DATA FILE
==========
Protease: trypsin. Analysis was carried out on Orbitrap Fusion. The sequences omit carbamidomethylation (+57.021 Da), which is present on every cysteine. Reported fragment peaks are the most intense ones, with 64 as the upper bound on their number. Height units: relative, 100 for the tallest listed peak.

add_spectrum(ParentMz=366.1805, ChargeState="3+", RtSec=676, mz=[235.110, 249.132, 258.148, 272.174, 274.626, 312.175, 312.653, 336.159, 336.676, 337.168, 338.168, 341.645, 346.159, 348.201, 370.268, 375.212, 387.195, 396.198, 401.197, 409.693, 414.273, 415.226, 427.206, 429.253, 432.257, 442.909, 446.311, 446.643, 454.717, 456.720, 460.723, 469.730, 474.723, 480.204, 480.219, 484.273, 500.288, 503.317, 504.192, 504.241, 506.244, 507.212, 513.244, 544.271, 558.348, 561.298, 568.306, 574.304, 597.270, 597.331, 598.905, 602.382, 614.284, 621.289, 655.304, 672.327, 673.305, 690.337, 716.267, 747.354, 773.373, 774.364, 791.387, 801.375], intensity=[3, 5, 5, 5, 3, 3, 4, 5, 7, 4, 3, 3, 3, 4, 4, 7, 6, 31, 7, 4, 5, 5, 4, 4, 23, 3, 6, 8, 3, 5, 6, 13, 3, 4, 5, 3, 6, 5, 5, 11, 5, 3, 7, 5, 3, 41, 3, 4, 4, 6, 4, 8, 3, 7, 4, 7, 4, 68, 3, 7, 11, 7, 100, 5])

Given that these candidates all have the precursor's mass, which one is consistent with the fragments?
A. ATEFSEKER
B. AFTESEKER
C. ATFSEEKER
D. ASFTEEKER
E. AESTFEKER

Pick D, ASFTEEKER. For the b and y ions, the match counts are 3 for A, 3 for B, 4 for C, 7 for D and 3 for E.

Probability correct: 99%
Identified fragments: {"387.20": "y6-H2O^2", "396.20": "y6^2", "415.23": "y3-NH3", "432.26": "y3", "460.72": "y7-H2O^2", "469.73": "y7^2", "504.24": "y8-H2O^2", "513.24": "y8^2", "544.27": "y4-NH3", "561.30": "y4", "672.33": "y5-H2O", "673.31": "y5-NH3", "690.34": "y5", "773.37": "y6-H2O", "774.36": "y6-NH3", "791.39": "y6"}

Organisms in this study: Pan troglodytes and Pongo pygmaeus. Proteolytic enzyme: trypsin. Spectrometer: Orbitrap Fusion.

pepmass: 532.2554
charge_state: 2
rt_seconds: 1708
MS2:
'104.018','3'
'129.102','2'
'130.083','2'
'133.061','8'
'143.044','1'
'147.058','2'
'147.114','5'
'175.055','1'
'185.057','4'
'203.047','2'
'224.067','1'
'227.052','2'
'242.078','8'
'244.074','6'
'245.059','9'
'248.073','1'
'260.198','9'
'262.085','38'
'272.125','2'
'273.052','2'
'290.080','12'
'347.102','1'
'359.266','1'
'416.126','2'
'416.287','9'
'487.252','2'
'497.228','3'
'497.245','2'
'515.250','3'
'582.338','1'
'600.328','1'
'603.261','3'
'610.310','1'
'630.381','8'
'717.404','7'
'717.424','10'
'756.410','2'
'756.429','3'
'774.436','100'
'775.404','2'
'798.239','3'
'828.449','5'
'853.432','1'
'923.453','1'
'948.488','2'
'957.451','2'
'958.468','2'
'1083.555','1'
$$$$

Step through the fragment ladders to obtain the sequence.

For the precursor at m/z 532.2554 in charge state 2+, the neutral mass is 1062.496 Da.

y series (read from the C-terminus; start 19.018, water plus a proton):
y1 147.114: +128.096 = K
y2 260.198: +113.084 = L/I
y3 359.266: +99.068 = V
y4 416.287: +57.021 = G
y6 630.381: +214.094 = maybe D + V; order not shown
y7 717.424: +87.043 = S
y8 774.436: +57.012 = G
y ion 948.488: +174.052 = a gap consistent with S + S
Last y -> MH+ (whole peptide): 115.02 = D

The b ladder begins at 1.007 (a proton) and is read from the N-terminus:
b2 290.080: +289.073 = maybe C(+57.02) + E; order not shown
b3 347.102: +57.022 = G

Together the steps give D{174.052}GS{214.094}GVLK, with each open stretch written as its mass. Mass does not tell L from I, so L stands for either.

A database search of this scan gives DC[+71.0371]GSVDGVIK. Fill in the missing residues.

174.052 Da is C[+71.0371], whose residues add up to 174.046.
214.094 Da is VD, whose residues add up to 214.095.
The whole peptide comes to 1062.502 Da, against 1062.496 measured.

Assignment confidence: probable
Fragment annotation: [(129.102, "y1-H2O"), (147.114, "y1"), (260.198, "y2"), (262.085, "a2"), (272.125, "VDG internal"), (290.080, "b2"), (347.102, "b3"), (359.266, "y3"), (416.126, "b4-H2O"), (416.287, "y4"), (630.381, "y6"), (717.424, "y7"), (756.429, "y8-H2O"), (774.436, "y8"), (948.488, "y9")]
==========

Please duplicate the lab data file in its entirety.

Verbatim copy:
Protease: trypsin. Analysis was carried out on Orbitrap Fusion. The sequences omit carbamidomethylation (+57.021 Da), which is present on every cysteine. Reported fragment peaks are the most intense ones, with 64 as the upper bound on their number. Height units: relative, 100 for the tallest listed peak.

add_spectrum(ParentMz=366.1805, ChargeState="3+", RtSec=676, mz=[235.110, 249.132, 258.148, 272.174, 274.626, 312.175, 312.653, 336.159, 336.676, 337.168, 338.168, 341.645, 346.159, 348.201, 370.268, 375.212, 387.195, 396.198, 401.197, 409.693, 414.273, 415.226, 427.206, 429.253, 432.257, 442.909, 446.311, 446.643, 454.717, 456.720, 460.723, 469.730, 474.723, 480.204, 480.219, 484.273, 500.288, 503.317, 504.192, 504.241, 506.244, 507.212, 513.244, 544.271, 558.348, 561.298, 568.306, 574.304, 597.270, 597.331, 598.905, 602.382, 614.284, 621.289, 655.304, 672.327, 673.305, 690.337, 716.267, 747.354, 773.373, 774.364, 791.387, 801.375], intensity=[3, 5, 5, 5, 3, 3, 4, 5, 7, 4, 3, 3, 3, 4, 4, 7, 6, 31, 7, 4, 5, 5, 4, 4, 23, 3, 6, 8, 3, 5, 6, 13, 3, 4, 5, 3, 6, 5, 5, 11, 5, 3, 7, 5, 3, 41, 3, 4, 4, 6, 4, 8, 3, 7, 4, 7, 4, 68, 3, 7, 11, 7, 100, 5])

Given that these candidates all have the precursor's mass, which one is consistent with the fragments?
A. ATEFSEKER
B. AFTESEKER
C. ATFSEEKER
D. ASFTEEKER
E. AESTFEKER

Pick D, ASFTEEKER. For the b and y ions, the match counts are 3 for A, 3 for B, 4 for C, 7 for D and 3 for E.

Probability correct: 99%
Identified fragments: {"387.20": "y6-H2O^2", "396.20": "y6^2", "415.23": "y3-NH3", "432.26": "y3", "460.72": "y7-H2O^2", "469.73": "y7^2", "504.24": "y8-H2O^2", "513.24": "y8^2", "544.27": "y4-NH3", "561.30": "y4", "672.33": "y5-H2O", "673.31": "y5-NH3", "690.34": "y5", "773.37": "y6-H2O", "774.36": "y6-NH3", "791.39": "y6"}

Organisms in this study: Pan troglodytes and Pongo pygmaeus. Proteolytic enzyme: trypsin. Spectrometer: Orbitrap Fusion.

pepmass: 532.2554
charge_state: 2
rt_seconds: 1708
MS2:
'104.018','3'
'129.102','2'
'130.083','2'
'133.061','8'
'143.044','1'
'147.058','2'
'147.114','5'
'175.055','1'
'185.057','4'
'203.047','2'
'224.067','1'
'227.052','2'
'242.078','8'
'244.074','6'
'245.059','9'
'248.073','1'
'260.198','9'
'262.085','38'
'272.125','2'
'273.052','2'
'290.080','12'
'347.102','1'
'359.266','1'
'416.126','2'
'416.287','9'
'487.252','2'
'497.228','3'
'497.245','2'
'515.250','3'
'582.338','1'
'600.328','1'
'603.261','3'
'610.310','1'
'630.381','8'
'717.404','7'
'717.424','10'
'756.410','2'
'756.429','3'
'774.436','100'
'775.404','2'
'798.239','3'
'828.449','5'
'853.432','1'
'923.453','1'
'948.488','2'
'957.451','2'
'958.468','2'
'1083.555','1'
$$$$

Step through the fragment ladders to obtain the sequence.

For the precursor at m/z 532.2554 in charge state 2+, the neutral mass is 1062.496 Da.

y series (read from the C-terminus; start 19.018, water plus a proton):
y1 147.114: +128.096 = K
y2 260.198: +113.084 = L/I
y3 359.266: +99.068 = V
y4 416.287: +57.021 = G
y6 630.381: +214.094 = maybe D + V; order not shown
y7 717.424: +87.043 = S
y8 774.436: +57.012 = G
y ion 948.488: +174.052 = a gap consistent with S + S
Last y -> MH+ (whole peptide): 115.02 = D

The b ladder begins at 1.007 (a proton) and is read from the N-terminus:
b2 290.080: +289.073 = maybe C(+57.02) + E; order not shown
b3 347.102: +57.022 = G

Together the steps give D{174.052}GS{214.094}GVLK, with each open stretch written as its mass. Mass does not tell L from I, so L stands for either.

A database search of this scan gives DC[+71.0371]GSVDGVIK. Fill in the missing residues.

174.052 Da is C[+71.0371], whose residues add up to 174.046.
214.094 Da is VD, whose residues add up to 214.095.
The whole peptide comes to 1062.502 Da, against 1062.496 measured.

Assignment confidence: probable
Fragment annotation: [(129.102, "y1-H2O"), (147.114, "y1"), (260.198, "y2"), (262.085, "a2"), (272.125, "VDG internal"), (290.080, "b2"), (347.102, "b3"), (359.266, "y3"), (416.126, "b4-H2O"), (416.287, "y4"), (630.381, "y6"), (717.424, "y7"), (756.429, "y8-H2O"), (774.436, "y8"), (948.488, "y9")]